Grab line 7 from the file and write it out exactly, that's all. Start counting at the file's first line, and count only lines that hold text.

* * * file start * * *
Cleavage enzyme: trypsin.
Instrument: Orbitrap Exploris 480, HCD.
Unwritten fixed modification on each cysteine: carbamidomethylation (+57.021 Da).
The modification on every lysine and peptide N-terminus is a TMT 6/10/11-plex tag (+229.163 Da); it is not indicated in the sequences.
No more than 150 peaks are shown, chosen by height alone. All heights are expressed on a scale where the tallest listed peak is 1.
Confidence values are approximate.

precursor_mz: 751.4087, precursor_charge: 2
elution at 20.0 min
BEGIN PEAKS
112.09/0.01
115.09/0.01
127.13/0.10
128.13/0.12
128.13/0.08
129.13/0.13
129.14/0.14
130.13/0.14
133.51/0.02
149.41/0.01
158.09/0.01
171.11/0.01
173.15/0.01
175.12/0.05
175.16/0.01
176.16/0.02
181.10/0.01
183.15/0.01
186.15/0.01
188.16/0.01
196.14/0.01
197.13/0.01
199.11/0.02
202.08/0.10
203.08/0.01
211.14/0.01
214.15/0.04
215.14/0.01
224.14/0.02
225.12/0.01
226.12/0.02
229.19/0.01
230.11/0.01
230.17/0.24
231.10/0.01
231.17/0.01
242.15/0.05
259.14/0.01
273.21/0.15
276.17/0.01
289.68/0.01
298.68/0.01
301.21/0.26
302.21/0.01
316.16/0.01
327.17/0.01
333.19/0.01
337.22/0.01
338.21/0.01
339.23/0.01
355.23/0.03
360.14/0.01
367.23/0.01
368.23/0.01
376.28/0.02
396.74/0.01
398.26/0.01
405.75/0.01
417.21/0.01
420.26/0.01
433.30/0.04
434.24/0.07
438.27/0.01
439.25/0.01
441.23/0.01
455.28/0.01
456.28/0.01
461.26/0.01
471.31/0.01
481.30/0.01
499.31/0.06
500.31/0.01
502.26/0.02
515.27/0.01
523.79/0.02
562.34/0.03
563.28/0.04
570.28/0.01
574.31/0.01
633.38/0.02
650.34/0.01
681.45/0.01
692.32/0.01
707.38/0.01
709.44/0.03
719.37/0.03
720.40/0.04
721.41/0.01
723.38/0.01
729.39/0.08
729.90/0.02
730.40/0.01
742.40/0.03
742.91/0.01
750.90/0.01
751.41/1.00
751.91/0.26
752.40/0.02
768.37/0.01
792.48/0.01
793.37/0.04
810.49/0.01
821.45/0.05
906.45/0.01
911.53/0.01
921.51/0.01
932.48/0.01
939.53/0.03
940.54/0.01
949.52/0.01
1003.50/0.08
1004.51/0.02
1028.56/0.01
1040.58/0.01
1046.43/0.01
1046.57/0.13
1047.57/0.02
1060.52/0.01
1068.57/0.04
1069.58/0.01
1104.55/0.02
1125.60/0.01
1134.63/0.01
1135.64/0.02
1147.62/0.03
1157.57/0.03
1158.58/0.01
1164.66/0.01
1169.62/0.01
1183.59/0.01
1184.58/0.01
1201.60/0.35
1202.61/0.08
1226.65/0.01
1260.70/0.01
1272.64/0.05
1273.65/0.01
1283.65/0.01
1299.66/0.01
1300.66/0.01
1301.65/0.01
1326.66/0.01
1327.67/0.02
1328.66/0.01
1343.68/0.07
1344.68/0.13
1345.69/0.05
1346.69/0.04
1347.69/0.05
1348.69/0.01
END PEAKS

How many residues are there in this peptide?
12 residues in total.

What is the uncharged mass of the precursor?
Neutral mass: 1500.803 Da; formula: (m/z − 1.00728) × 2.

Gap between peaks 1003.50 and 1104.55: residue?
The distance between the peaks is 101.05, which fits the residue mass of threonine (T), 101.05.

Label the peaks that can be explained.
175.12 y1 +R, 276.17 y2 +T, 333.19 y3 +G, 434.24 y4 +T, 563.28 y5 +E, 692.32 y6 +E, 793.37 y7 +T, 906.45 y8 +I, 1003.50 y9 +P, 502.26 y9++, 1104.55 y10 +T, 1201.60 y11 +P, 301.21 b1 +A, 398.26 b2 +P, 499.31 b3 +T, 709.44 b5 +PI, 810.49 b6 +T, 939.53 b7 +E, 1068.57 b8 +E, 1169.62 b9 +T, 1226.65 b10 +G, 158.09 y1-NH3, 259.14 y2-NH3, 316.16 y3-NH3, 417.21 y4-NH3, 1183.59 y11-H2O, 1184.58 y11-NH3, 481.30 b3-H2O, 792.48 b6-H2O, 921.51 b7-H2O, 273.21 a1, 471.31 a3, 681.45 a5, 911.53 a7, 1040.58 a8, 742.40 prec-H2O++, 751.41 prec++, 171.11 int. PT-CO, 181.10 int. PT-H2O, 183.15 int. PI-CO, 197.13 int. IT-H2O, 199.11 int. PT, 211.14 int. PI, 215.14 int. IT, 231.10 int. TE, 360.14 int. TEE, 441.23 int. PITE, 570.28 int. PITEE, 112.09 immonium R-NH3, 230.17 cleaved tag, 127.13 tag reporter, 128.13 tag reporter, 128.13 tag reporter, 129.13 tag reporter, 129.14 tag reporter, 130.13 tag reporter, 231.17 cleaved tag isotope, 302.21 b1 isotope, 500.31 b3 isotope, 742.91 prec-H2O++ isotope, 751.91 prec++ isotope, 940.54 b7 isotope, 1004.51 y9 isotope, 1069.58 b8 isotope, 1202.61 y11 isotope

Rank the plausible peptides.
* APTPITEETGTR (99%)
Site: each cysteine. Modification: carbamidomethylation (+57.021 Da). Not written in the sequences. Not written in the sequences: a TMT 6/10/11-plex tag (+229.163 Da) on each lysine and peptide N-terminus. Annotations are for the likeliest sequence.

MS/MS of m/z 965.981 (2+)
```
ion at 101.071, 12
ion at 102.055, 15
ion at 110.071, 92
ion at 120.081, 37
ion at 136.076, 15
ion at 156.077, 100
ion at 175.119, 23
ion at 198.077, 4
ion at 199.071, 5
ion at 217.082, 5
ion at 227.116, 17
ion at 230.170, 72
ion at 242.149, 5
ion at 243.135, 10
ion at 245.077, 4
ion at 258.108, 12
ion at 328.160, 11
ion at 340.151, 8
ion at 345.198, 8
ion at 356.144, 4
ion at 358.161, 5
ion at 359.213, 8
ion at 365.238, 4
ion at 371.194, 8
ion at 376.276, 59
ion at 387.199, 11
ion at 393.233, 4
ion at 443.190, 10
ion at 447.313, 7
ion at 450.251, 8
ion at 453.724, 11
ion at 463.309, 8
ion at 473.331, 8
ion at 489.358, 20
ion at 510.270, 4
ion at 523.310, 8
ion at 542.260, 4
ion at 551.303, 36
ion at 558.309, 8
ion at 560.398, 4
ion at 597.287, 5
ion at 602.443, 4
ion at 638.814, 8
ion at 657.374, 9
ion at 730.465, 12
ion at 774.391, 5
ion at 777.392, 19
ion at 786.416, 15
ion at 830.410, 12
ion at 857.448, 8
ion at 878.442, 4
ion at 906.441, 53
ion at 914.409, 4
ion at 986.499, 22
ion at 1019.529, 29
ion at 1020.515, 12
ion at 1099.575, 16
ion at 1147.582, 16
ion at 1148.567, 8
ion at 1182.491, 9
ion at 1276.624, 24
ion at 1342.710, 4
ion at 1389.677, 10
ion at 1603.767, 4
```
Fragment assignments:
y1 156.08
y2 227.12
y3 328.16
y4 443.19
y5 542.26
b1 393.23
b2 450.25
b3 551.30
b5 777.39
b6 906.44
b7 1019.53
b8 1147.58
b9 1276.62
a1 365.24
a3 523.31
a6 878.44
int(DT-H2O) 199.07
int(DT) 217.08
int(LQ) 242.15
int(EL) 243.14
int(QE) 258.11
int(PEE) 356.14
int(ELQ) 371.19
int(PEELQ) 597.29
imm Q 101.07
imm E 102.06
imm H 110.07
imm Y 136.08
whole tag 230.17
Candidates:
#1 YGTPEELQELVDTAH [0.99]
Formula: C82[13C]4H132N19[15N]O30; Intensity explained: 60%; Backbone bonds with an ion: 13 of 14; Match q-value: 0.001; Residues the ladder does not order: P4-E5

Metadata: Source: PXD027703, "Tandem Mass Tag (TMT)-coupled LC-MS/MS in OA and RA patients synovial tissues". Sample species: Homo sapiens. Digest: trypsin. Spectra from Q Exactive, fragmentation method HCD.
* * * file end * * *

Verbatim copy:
precursor_mz: 751.4087, precursor_charge: 2